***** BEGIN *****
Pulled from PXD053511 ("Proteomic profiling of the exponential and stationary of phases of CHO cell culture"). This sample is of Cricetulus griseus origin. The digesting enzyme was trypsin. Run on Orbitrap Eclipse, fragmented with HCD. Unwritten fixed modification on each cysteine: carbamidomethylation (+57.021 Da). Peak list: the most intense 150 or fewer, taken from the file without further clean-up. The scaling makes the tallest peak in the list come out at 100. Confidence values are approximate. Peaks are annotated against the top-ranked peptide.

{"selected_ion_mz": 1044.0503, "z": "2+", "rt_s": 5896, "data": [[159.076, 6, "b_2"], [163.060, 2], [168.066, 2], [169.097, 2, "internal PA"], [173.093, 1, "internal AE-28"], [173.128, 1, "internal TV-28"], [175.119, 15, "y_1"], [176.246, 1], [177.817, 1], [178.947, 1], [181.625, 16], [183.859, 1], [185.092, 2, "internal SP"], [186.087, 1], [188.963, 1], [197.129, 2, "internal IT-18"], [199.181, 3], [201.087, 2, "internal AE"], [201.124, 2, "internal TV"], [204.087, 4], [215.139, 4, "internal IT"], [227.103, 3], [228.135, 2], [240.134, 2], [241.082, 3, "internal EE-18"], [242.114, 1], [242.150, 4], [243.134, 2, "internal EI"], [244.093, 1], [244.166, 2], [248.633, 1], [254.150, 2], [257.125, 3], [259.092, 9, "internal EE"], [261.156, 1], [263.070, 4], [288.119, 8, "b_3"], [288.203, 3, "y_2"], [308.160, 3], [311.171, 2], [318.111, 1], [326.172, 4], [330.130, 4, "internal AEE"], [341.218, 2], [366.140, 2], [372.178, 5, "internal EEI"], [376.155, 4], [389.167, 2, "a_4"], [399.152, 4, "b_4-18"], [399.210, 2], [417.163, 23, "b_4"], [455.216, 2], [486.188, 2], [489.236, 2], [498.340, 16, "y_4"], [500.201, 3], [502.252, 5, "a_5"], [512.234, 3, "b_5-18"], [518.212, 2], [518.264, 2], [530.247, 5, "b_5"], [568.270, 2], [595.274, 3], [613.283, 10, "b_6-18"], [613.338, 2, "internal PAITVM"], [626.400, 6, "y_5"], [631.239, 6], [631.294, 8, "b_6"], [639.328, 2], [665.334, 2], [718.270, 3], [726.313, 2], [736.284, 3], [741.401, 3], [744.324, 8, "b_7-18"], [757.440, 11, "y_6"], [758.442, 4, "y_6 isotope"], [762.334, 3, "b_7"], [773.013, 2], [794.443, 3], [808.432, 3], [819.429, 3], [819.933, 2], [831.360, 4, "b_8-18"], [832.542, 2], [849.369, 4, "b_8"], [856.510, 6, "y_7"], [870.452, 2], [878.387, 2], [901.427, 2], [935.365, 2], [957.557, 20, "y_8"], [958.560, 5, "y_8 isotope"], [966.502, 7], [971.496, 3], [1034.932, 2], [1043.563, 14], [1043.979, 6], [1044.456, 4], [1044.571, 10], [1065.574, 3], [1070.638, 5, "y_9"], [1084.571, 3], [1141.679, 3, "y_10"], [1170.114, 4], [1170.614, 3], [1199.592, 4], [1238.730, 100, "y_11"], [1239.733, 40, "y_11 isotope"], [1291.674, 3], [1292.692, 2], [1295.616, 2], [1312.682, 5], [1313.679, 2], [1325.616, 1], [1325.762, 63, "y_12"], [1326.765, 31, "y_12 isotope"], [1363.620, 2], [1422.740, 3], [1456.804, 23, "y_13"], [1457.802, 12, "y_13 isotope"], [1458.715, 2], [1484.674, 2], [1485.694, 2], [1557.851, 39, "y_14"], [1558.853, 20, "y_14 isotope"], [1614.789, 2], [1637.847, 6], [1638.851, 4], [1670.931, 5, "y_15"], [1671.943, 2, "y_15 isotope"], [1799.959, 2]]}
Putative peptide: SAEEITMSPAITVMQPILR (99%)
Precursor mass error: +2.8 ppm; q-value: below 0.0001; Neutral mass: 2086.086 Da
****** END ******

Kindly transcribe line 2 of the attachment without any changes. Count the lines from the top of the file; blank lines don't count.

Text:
{"selected_ion_mz": 1044.0503, "z": "2+", "rt_s": 5896, "data": [[159.076, 6, "b_2"], [163.060, 2], [168.066, 2], [169.097, 2, "internal PA"], [173.093, 1, "internal AE-28"], [173.128, 1, "internal TV-28"], [175.119, 15, "y_1"], [176.246, 1], [177.817, 1], [178.947, 1], [181.625, 16], [183.859, 1], [185.092, 2, "internal SP"], [186.087, 1], [188.963, 1], [197.129, 2, "internal IT-18"], [199.181, 3], [201.087, 2, "internal AE"], [201.124, 2, "internal TV"], [204.087, 4], [215.139, 4, "internal IT"], [227.103, 3], [228.135, 2], [240.134, 2], [241.082, 3, "internal EE-18"], [242.114, 1], [242.150, 4], [243.134, 2, "internal EI"], [244.093, 1], [244.166, 2], [248.633, 1], [254.150, 2], [257.125, 3], [259.092, 9, "internal EE"], [261.156, 1], [263.070, 4], [288.119, 8, "b_3"], [288.203, 3, "y_2"], [308.160, 3], [311.171, 2], [318.111, 1], [326.172, 4], [330.130, 4, "internal AEE"], [341.218, 2], [366.140, 2], [372.178, 5, "internal EEI"], [376.155, 4], [389.167, 2, "a_4"], [399.152, 4, "b_4-18"], [399.210, 2], [417.163, 23, "b_4"], [455.216, 2], [486.188, 2], [489.236, 2], [498.340, 16, "y_4"], [500.201, 3], [502.252, 5, "a_5"], [512.234, 3, "b_5-18"], [518.212, 2], [518.264, 2], [530.247, 5, "b_5"], [568.270, 2], [595.274, 3], [613.283, 10, "b_6-18"], [613.338, 2, "internal PAITVM"], [626.400, 6, "y_5"], [631.239, 6], [631.294, 8, "b_6"], [639.328, 2], [665.334, 2], [718.270, 3], [726.313, 2], [736.284, 3], [741.401, 3], [744.324, 8, "b_7-18"], [757.440, 11, "y_6"], [758.442, 4, "y_6 isotope"], [762.334, 3, "b_7"], [773.013, 2], [794.443, 3], [808.432, 3], [819.429, 3], [819.933, 2], [831.360, 4, "b_8-18"], [832.542, 2], [849.369, 4, "b_8"], [856.510, 6, "y_7"], [870.452, 2], [878.387, 2], [901.427, 2], [935.365, 2], [957.557, 20, "y_8"], [958.560, 5, "y_8 isotope"], [966.502, 7], [971.496, 3], [1034.932, 2], [1043.563, 14], [1043.979, 6], [1044.456, 4], [1044.571, 10], [1065.574, 3], [1070.638, 5, "y_9"], [1084.571, 3], [1141.679, 3, "y_10"], [1170.114, 4], [1170.614, 3], [1199.592, 4], [1238.730, 100, "y_11"], [1239.733, 40, "y_11 isotope"], [1291.674, 3], [1292.692, 2], [1295.616, 2], [1312.682, 5], [1313.679, 2], [1325.616, 1], [1325.762, 63, "y_12"], [1326.765, 31, "y_12 isotope"], [1363.620, 2], [1422.740, 3], [1456.804, 23, "y_13"], [1457.802, 12, "y_13 isotope"], [1458.715, 2], [1484.674, 2], [1485.694, 2], [1557.851, 39, "y_14"], [1558.853, 20, "y_14 isotope"], [1614.789, 2], [1637.847, 6], [1638.851, 4], [1670.931, 5, "y_15"], [1671.943, 2, "y_15 isotope"], [1799.959, 2]]}